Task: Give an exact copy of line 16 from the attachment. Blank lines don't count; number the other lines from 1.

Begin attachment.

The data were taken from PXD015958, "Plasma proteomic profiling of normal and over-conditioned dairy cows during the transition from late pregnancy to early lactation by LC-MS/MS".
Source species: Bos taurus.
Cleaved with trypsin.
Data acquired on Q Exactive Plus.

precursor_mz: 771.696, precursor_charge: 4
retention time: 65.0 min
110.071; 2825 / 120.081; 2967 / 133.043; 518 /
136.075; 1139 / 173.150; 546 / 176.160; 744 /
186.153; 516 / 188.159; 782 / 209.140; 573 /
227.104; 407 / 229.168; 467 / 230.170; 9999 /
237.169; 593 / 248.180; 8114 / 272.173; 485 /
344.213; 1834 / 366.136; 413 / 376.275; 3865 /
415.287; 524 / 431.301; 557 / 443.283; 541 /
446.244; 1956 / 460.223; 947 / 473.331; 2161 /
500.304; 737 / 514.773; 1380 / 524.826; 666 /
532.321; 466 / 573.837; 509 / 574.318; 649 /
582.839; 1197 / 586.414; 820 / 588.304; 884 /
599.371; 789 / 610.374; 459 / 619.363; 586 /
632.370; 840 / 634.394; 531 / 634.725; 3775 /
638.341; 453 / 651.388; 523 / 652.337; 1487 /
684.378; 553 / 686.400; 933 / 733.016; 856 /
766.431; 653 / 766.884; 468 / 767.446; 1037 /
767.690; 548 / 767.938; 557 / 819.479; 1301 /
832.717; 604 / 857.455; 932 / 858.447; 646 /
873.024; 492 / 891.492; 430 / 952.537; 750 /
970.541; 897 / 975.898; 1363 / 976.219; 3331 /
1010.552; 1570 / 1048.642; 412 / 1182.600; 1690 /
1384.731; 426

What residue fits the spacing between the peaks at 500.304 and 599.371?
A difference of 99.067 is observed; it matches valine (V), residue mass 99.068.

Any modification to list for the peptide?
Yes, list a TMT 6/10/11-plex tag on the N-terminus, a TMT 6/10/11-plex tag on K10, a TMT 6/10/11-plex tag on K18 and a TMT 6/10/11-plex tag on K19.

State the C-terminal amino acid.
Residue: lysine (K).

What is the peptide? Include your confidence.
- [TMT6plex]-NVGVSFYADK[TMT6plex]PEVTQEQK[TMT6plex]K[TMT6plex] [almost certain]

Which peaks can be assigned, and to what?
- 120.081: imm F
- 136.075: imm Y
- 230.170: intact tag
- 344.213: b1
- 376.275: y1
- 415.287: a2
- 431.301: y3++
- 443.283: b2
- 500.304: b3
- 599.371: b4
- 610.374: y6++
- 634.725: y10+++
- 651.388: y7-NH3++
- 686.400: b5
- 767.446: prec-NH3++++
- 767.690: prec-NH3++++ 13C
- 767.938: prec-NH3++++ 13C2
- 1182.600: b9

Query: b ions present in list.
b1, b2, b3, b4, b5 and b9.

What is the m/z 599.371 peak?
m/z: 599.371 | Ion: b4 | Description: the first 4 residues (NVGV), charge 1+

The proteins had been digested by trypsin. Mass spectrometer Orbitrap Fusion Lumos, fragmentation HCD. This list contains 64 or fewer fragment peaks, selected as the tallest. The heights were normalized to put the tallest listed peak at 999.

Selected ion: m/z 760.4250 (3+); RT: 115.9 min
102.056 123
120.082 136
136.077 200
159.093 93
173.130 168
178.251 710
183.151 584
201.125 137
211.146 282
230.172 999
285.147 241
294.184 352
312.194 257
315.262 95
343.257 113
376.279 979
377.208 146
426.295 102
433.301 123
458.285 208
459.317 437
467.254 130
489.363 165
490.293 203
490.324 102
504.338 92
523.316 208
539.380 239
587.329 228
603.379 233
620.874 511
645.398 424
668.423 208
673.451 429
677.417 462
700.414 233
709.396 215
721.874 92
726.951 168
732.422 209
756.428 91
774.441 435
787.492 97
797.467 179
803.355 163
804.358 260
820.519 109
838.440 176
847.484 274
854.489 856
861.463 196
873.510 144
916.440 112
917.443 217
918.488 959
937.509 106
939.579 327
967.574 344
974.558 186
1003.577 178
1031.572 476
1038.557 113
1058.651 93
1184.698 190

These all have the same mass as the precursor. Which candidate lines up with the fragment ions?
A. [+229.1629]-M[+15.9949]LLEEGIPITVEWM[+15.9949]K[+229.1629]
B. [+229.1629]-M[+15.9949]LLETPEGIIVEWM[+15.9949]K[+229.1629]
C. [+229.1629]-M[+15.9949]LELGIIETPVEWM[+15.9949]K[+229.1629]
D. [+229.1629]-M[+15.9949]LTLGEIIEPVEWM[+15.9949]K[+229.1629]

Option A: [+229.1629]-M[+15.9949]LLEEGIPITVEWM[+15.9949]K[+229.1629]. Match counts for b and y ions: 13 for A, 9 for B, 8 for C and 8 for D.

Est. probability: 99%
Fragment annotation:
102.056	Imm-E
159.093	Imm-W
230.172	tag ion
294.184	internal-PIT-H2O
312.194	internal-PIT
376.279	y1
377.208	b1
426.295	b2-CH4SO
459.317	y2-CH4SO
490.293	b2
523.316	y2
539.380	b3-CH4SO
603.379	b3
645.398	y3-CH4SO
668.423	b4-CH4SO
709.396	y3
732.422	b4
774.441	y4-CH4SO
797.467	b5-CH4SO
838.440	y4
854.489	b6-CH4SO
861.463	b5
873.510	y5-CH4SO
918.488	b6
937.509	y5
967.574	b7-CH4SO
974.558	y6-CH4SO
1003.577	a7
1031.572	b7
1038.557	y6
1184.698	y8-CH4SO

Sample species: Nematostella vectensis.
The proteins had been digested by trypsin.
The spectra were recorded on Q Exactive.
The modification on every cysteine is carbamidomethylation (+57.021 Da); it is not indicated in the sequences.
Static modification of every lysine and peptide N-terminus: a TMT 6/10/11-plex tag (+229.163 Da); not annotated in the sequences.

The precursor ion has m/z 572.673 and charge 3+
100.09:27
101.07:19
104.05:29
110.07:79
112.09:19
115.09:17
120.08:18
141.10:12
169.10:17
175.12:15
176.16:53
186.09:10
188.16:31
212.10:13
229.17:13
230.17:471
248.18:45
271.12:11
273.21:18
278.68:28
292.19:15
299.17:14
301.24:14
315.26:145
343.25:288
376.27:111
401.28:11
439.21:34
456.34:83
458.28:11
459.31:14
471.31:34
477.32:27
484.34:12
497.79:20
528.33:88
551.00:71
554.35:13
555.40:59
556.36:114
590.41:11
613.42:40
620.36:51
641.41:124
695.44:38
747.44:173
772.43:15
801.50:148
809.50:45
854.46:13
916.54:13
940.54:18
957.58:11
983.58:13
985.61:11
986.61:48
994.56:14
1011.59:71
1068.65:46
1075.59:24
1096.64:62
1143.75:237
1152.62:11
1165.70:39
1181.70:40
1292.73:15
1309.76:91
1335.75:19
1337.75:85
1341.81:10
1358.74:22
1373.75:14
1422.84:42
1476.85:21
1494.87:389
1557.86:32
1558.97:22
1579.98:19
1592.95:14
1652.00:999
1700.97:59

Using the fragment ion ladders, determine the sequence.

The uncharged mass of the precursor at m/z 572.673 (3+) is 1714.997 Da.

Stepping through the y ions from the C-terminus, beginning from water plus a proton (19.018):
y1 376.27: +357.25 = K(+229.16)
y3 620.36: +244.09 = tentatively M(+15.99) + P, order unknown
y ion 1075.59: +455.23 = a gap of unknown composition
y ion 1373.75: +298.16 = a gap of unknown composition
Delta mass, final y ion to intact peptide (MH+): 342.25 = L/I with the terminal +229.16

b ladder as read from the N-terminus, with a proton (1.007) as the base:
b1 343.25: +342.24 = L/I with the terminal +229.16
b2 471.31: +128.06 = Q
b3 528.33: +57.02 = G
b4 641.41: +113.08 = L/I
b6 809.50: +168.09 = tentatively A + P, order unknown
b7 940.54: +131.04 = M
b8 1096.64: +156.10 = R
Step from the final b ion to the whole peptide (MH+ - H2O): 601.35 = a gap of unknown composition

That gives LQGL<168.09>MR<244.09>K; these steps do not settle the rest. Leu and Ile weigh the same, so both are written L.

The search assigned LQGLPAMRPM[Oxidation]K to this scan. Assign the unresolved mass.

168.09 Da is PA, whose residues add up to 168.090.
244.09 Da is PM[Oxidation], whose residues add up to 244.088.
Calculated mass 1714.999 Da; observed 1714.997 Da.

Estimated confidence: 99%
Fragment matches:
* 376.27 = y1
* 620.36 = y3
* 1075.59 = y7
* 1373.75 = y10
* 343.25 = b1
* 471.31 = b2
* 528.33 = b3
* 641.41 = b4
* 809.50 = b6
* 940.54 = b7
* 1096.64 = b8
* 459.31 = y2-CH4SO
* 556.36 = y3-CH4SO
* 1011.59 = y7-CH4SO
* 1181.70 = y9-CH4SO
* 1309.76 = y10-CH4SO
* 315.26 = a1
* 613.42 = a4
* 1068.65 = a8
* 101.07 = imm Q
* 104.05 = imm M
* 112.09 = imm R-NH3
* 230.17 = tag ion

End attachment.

532.321; 466 / 573.837; 509 / 574.318; 649 /